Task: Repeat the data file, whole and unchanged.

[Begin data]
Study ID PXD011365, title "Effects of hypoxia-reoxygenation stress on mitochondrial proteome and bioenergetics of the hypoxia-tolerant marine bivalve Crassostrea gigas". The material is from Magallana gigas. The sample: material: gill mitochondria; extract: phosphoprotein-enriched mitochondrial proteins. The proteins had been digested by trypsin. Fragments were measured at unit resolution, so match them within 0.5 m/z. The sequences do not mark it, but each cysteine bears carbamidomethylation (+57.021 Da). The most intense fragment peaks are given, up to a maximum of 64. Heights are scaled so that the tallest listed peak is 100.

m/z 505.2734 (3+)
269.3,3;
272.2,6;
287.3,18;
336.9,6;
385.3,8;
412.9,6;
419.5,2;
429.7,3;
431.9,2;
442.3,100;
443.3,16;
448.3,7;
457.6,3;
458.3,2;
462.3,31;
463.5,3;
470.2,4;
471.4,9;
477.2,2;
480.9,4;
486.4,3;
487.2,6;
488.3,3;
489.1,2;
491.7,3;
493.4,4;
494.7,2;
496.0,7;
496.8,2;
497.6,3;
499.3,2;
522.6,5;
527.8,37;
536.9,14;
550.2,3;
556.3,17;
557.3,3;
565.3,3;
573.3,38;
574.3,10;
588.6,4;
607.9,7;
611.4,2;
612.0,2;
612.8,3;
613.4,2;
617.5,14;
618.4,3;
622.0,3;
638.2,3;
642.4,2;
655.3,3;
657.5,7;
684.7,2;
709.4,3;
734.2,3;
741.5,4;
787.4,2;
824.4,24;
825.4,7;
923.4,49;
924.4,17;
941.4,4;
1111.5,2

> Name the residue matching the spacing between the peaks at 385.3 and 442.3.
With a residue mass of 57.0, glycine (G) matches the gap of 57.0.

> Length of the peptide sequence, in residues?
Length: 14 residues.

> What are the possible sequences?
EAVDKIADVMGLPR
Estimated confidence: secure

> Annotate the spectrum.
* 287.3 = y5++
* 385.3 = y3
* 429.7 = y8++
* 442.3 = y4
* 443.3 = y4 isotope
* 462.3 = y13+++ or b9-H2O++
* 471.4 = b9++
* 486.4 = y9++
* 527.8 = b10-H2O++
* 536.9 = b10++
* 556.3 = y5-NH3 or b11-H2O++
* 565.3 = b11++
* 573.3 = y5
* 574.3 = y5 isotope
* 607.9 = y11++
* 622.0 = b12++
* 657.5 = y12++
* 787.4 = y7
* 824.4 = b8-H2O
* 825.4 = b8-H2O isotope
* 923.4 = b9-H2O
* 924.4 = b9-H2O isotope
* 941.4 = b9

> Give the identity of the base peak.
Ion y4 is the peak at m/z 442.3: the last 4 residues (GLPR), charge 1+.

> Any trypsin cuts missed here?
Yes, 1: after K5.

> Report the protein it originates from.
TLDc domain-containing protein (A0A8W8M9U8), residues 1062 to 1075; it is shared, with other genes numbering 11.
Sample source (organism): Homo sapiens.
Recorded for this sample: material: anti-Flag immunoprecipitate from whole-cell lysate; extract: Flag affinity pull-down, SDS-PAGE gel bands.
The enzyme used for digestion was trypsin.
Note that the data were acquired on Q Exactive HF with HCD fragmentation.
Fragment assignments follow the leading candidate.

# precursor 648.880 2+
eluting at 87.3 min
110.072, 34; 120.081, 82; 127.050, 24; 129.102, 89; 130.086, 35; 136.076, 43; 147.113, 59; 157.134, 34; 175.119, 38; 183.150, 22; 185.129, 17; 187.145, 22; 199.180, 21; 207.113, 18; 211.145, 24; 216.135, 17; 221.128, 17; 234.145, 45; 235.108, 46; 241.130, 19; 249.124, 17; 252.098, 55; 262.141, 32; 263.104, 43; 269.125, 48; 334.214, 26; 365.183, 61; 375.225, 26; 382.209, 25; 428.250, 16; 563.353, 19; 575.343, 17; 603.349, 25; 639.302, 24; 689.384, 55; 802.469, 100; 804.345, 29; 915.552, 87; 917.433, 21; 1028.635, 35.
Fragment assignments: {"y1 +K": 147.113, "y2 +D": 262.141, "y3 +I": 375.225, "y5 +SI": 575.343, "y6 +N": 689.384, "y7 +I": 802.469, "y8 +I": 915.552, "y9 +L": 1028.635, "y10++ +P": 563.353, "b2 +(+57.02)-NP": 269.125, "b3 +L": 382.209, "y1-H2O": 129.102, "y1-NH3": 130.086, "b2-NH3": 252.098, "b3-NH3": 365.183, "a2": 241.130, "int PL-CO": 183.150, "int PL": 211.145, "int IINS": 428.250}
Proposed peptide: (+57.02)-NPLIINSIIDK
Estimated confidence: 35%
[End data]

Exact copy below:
Study ID PXD011365, title "Effects of hypoxia-reoxygenation stress on mitochondrial proteome and bioenergetics of the hypoxia-tolerant marine bivalve Crassostrea gigas". The material is from Magallana gigas. The sample: material: gill mitochondria; extract: phosphoprotein-enriched mitochondrial proteins. The proteins had been digested by trypsin. Fragments were measured at unit resolution, so match them within 0.5 m/z. The sequences do not mark it, but each cysteine bears carbamidomethylation (+57.021 Da). The most intense fragment peaks are given, up to a maximum of 64. Heights are scaled so that the tallest listed peak is 100.

m/z 505.2734 (3+)
269.3,3;
272.2,6;
287.3,18;
336.9,6;
385.3,8;
412.9,6;
419.5,2;
429.7,3;
431.9,2;
442.3,100;
443.3,16;
448.3,7;
457.6,3;
458.3,2;
462.3,31;
463.5,3;
470.2,4;
471.4,9;
477.2,2;
480.9,4;
486.4,3;
487.2,6;
488.3,3;
489.1,2;
491.7,3;
493.4,4;
494.7,2;
496.0,7;
496.8,2;
497.6,3;
499.3,2;
522.6,5;
527.8,37;
536.9,14;
550.2,3;
556.3,17;
557.3,3;
565.3,3;
573.3,38;
574.3,10;
588.6,4;
607.9,7;
611.4,2;
612.0,2;
612.8,3;
613.4,2;
617.5,14;
618.4,3;
622.0,3;
638.2,3;
642.4,2;
655.3,3;
657.5,7;
684.7,2;
709.4,3;
734.2,3;
741.5,4;
787.4,2;
824.4,24;
825.4,7;
923.4,49;
924.4,17;
941.4,4;
1111.5,2

> Name the residue matching the spacing between the peaks at 385.3 and 442.3.
With a residue mass of 57.0, glycine (G) matches the gap of 57.0.

> Length of the peptide sequence, in residues?
Length: 14 residues.

> What are the possible sequences?
EAVDKIADVMGLPR
Estimated confidence: secure

> Annotate the spectrum.
* 287.3 = y5++
* 385.3 = y3
* 429.7 = y8++
* 442.3 = y4
* 443.3 = y4 isotope
* 462.3 = y13+++ or b9-H2O++
* 471.4 = b9++
* 486.4 = y9++
* 527.8 = b10-H2O++
* 536.9 = b10++
* 556.3 = y5-NH3 or b11-H2O++
* 565.3 = b11++
* 573.3 = y5
* 574.3 = y5 isotope
* 607.9 = y11++
* 622.0 = b12++
* 657.5 = y12++
* 787.4 = y7
* 824.4 = b8-H2O
* 825.4 = b8-H2O isotope
* 923.4 = b9-H2O
* 924.4 = b9-H2O isotope
* 941.4 = b9

> Give the identity of the base peak.
Ion y4 is the peak at m/z 442.3: the last 4 residues (GLPR), charge 1+.

> Any trypsin cuts missed here?
Yes, 1: after K5.

> Report the protein it originates from.
TLDc domain-containing protein (A0A8W8M9U8), residues 1062 to 1075; it is shared, with other genes numbering 11.
Sample source (organism): Homo sapiens.
Recorded for this sample: material: anti-Flag immunoprecipitate from whole-cell lysate; extract: Flag affinity pull-down, SDS-PAGE gel bands.
The enzyme used for digestion was trypsin.
Note that the data were acquired on Q Exactive HF with HCD fragmentation.
Fragment assignments follow the leading candidate.

# precursor 648.880 2+
eluting at 87.3 min
110.072, 34; 120.081, 82; 127.050, 24; 129.102, 89; 130.086, 35; 136.076, 43; 147.113, 59; 157.134, 34; 175.119, 38; 183.150, 22; 185.129, 17; 187.145, 22; 199.180, 21; 207.113, 18; 211.145, 24; 216.135, 17; 221.128, 17; 234.145, 45; 235.108, 46; 241.130, 19; 249.124, 17; 252.098, 55; 262.141, 32; 263.104, 43; 269.125, 48; 334.214, 26; 365.183, 61; 375.225, 26; 382.209, 25; 428.250, 16; 563.353, 19; 575.343, 17; 603.349, 25; 639.302, 24; 689.384, 55; 802.469, 100; 804.345, 29; 915.552, 87; 917.433, 21; 1028.635, 35.
Fragment assignments: {"y1 +K": 147.113, "y2 +D": 262.141, "y3 +I": 375.225, "y5 +SI": 575.343, "y6 +N": 689.384, "y7 +I": 802.469, "y8 +I": 915.552, "y9 +L": 1028.635, "y10++ +P": 563.353, "b2 +(+57.02)-NP": 269.125, "b3 +L": 382.209, "y1-H2O": 129.102, "y1-NH3": 130.086, "b2-NH3": 252.098, "b3-NH3": 365.183, "a2": 241.130, "int PL-CO": 183.150, "int PL": 211.145, "int IINS": 428.250}
Proposed peptide: (+57.02)-NPLIINSIIDK
Estimated confidence: 35%